All employees knew that the Duke cash balance plan was unethical. A federal court has ruled that the IBM cash balance plan is age discriminatory. No two cash balance plans are completely identical. But they all share the same basic characteristics. The abusive plans use the same methods to extract retirement money from employees. Duke has tried to ignore this issue to death, but it is not going away. If Duke will truly not tolerate unethical behavior, the board of directors needs to hit the road, today.
Mr. Fowler said “All employees in every part of this company are held accountable to the standards of the Code of Business. It is something we must all take very seriously.”
That is not true. Any executive involved in ripping-off employee’s pensions is in direct violation of the Code of Business, and perhaps federal law. Yet, they get bonuses for such actions. Executives regard the Code of Business for the joke that it is!
Mr. Fowler said “Our company reputation is hard earned. A reputation for integrity and ethics is something we must uphold, and it is something that each of us is individually accountable for.”
Duke threw away its reputation seven years ago in the pursuit of easy money at the expense of employees. Only a few traders are held responsible, while the true rogues are rewarded for their underhanded deeds.
The old community service refrain was rolled out. That is supposed to be a magical chant that will cover up all wrongdoings. Everyone recognizes it for what it is, a smoke screen. It is something to distract the public from what is really taking place.
An employee wanted to know where the design support would come from, now that Duke/Fluor Daniel is gone. Mr. Fowler did not have an answer. Anyone can cut off heads. What will happen when the heads are needed?
When asked about Paul Anderson, Mr. Fowler said that he was a great communicator. Going to a great communicator from a great stonewaller will be a welcomed change.
An employee wanted to know if the only way to save money is to lay off employees. He wondered about jet aircraft, box seats, preferred seating licenses, and other such executive white elephants.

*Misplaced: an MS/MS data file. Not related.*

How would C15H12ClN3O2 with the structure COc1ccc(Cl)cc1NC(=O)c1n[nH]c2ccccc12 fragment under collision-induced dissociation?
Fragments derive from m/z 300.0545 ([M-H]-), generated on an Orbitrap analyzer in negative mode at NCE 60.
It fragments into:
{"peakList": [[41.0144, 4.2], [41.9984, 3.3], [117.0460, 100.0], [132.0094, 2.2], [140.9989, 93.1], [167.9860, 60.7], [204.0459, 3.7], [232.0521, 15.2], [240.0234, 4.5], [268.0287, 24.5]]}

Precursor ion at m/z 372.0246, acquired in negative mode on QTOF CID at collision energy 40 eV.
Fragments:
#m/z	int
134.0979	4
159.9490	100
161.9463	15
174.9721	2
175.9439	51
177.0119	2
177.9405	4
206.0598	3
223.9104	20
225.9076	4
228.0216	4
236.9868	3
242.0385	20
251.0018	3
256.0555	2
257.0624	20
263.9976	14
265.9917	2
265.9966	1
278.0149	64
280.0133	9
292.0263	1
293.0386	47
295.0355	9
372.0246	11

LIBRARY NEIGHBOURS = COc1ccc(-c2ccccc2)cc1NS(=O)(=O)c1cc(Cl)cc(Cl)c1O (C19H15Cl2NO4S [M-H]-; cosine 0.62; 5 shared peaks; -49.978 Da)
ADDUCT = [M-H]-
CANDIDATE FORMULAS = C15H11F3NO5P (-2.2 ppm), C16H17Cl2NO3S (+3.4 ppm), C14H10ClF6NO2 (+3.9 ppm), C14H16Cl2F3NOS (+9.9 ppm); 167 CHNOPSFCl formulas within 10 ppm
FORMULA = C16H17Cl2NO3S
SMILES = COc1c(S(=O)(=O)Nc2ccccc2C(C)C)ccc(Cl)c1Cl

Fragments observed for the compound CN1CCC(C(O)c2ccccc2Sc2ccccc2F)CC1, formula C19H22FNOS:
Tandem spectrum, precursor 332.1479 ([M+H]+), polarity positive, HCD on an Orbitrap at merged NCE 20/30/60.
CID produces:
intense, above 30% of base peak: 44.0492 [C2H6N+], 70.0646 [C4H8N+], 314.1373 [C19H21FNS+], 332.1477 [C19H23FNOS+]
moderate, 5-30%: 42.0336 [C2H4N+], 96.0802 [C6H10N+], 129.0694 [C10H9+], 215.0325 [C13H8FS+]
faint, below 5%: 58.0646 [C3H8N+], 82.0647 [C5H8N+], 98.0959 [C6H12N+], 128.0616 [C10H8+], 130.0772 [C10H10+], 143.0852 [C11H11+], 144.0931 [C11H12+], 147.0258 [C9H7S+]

Mr. Fowler said that everything is on the table. It is about time! Executives have previously stated that in the past, management was generally excluded from any layoff. It was also stated that management jobs will be on the line this time. In fact, there would be a bias towards eliminating management positions. YES!
Many empires have been built across the company that support an useless program. If anyone could sell management on a “nifty” program, he has always be guaranteed a lifetime empire, which grows each year. Some of the programs are worse than useless, because they add to the overhead of employees. This leaves them with less time to do things that actually make money, like generating electricity and moving natural gas. Duke is finally catching on that electricity and gas make money, and everything else is fluff. Any programmatic empire that cannot justify its existence in dollars should face the ax. The slaughter house will accept sacred cows.
A good question was asked about laying off people at Duke Power, when it is already making more money than allowed in South Carolina.
An answer was given, but it rang hollow.
A question was asked about layoffs and reliability at Duke Power. Mr. Fowler basically said that Duke would work around the issue. Any attempt to dismiss the effect that laying off huge numbers of people will have on reliability is wishful thinking. This will also apply to safety. Safety and reliability will be sacrificed, to some degree, on the alter of money.
Mr. Fowler beat the dead horse of raising ratings by “getting our story out there.”
Rick Priory may not be actually leaving Duke at all. He may have left a pod in Mr. Fowler’s closet. The pod grew into a likeness of Mr. Fowler, but is controlled by Mr. Priory. The more Fred Fowler talks, the more he sounds like Rick Priory!